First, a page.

Order point is one of the most popular methods in the logistic materials management. It takes into consideration items in stock and open orders and in some cases, minus distributed number of items. In the case when that number is counted does not exceed the estimated order point, orders are formed to refill the supply. Usually the order point should be computed as medium usage within the process of the refilling lead time and adding to this: safety supply, or quantity of the order, or earmarked supply(B.J. Hamrock, R.S. Schmid, B.O. Jacobson 2011, p. 286).
Order point methods
At that moment when the constituent element of the statistical replenishment is estimated, inventory planners can choose the selecting alternative among four main methods. That techniques might be parted on two categories leaning on some consideration. This consideration should answer on the question: at what moment goods are considered to be probably refilled. These methods, that include min/max order point and general order point, are contingent on the uninterrupted review cycle. Other two methods, that include line point and period order quantity, are accepted in the role of the periodic review of ordering structure(D. F. Ross 1995, p.288). One more type of the point method is the scheme is this one that is applied quite often for the control of the allocated inventory(P. Schönsleben 2007, p.550).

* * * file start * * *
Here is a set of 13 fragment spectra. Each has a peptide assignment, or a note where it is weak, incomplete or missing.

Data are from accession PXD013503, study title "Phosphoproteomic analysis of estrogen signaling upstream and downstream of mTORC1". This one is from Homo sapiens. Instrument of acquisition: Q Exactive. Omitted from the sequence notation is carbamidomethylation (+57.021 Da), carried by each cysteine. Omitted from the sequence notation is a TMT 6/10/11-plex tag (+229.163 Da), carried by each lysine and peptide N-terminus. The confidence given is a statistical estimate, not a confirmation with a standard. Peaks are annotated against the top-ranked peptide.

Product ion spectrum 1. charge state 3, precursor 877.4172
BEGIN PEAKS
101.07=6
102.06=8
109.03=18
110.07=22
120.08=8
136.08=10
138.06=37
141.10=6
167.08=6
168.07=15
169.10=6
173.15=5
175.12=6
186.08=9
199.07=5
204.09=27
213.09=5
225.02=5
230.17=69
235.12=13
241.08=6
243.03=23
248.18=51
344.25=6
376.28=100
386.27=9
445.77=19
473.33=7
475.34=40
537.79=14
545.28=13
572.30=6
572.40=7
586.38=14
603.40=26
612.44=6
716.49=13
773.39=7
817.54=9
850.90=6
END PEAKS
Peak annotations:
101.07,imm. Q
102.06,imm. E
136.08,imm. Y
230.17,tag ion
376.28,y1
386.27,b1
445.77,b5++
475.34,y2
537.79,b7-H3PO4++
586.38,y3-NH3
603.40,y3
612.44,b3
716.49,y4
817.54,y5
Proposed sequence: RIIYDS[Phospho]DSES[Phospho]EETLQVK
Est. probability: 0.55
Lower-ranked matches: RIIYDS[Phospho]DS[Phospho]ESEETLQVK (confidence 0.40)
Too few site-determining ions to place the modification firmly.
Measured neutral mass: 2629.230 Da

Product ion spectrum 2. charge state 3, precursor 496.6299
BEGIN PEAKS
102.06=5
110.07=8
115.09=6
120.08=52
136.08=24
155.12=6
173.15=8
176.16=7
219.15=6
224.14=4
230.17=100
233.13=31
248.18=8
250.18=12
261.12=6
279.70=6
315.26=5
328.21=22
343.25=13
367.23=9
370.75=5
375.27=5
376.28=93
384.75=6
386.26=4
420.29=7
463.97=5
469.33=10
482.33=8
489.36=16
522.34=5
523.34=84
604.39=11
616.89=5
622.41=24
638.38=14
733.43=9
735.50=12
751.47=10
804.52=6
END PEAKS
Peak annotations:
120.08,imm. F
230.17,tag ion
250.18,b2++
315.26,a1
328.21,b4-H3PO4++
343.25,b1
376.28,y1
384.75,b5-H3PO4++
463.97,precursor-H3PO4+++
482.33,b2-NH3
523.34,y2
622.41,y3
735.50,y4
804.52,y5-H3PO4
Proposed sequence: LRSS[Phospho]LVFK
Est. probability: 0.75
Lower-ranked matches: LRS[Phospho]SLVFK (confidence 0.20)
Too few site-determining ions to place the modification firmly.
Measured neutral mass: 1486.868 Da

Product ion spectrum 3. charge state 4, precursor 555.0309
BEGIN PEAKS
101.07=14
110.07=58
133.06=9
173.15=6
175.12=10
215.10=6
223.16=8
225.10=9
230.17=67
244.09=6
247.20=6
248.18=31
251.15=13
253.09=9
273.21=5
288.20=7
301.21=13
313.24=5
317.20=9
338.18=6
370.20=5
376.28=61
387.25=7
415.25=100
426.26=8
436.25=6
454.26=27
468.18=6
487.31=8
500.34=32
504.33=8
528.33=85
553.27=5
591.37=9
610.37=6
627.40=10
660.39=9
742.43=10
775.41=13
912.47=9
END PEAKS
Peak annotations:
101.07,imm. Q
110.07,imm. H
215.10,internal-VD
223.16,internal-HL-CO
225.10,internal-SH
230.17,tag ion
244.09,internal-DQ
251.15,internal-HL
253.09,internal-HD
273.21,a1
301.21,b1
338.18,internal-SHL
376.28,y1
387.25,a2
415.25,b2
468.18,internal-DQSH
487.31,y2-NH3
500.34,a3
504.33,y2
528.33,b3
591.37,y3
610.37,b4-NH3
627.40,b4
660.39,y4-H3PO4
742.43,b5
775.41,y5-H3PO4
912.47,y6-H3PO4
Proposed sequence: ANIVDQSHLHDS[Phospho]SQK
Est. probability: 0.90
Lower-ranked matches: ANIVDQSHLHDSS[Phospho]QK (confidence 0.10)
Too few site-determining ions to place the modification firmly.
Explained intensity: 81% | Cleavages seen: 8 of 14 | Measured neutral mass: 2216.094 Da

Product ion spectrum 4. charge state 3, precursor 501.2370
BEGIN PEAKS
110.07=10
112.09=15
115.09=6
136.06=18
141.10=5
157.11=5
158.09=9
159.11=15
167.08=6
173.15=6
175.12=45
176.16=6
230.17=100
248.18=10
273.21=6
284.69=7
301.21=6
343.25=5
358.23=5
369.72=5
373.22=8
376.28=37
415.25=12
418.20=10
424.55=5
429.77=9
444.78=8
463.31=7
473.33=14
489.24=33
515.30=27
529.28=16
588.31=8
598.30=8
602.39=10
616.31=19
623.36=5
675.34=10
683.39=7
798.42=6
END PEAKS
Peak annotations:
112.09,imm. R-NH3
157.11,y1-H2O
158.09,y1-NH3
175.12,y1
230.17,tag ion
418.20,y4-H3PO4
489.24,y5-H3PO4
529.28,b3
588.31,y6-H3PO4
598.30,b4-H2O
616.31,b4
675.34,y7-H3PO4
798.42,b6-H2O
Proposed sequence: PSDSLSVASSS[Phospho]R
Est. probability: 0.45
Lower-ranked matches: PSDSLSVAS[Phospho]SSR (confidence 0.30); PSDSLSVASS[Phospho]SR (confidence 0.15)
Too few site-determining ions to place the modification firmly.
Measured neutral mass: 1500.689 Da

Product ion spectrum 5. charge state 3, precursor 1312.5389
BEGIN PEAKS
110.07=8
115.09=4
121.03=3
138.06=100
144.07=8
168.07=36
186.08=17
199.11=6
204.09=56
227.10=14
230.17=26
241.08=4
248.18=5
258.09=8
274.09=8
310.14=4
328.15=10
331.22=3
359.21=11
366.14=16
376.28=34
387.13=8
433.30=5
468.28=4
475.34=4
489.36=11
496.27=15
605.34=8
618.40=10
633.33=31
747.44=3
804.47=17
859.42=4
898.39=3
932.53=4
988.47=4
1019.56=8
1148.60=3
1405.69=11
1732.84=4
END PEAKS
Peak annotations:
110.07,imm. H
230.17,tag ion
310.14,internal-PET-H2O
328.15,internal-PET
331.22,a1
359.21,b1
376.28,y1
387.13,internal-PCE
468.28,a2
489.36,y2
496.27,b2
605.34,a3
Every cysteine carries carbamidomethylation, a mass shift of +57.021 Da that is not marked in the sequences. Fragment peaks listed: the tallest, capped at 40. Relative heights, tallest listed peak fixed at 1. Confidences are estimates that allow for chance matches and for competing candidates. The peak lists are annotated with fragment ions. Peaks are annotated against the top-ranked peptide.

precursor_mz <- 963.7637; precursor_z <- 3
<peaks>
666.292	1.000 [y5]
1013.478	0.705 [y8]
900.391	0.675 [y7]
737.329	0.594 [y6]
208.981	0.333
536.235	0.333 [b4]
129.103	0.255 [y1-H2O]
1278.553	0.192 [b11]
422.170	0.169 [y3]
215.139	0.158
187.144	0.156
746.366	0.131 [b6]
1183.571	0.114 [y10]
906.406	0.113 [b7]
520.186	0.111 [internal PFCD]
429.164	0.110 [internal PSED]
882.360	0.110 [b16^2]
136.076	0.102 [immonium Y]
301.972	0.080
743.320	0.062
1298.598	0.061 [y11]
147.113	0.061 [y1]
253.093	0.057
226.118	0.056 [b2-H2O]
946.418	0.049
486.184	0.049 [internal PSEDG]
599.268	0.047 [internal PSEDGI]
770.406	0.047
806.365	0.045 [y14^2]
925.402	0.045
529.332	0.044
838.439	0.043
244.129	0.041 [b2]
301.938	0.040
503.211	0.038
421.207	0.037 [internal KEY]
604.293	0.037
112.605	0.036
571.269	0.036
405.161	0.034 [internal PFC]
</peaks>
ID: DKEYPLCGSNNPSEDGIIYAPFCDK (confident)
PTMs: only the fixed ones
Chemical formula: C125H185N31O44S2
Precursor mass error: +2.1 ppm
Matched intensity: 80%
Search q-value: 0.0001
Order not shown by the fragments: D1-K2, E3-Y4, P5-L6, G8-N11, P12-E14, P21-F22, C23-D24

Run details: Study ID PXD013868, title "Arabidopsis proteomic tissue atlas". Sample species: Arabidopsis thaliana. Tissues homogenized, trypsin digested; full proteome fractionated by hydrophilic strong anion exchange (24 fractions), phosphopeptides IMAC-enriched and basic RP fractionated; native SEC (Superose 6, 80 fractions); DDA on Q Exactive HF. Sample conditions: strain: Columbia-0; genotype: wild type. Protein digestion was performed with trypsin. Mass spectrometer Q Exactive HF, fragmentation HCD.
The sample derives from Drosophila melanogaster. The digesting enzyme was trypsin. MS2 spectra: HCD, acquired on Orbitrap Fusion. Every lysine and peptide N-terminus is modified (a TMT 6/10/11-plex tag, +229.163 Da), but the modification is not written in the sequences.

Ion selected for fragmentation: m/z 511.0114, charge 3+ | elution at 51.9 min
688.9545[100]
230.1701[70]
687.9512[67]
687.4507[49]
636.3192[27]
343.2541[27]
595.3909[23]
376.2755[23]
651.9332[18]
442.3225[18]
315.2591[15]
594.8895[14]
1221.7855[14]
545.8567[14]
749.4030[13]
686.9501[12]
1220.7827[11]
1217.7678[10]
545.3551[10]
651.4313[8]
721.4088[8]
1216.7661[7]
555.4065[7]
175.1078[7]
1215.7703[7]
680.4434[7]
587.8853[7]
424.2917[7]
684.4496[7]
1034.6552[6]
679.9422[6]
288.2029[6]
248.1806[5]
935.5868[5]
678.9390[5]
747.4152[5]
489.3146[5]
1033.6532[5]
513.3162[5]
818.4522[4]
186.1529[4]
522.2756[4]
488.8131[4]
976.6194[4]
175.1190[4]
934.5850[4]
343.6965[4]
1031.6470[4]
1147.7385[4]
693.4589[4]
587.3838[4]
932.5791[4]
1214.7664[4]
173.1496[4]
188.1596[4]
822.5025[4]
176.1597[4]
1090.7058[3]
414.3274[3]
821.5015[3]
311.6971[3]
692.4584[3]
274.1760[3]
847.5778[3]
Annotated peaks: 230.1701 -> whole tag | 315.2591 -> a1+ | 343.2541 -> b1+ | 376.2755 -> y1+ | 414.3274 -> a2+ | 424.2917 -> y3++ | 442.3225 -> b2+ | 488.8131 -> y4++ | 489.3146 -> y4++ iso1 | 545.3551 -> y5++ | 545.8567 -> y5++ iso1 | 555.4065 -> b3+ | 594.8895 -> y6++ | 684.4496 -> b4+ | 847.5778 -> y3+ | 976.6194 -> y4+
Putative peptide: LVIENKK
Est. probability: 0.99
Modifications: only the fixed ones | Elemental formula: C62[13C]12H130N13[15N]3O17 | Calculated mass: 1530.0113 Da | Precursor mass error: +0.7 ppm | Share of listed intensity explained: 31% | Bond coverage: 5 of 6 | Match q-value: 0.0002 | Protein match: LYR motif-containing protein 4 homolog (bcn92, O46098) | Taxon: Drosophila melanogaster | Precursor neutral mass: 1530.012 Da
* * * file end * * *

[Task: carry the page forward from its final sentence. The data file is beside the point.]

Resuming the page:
Statistical order point
The order point should be estimated due to such calculation(D. F. Ross 1995, p.288):
The established refill amount is booked in the moment when the inventory level for the set goods decreases to the level under the order point. The level of the inventory more than the net margin is used as the start movement. The level of the inventory is considered to be the correct amount as it contains the approachable inventory adding whole inventory on-order. In the situation when the inventory that was approachable - got used, refilling orders might be located for the supply that is already booked. That situation causes magnifying of the stock(D. F. Ross 1995, p.288).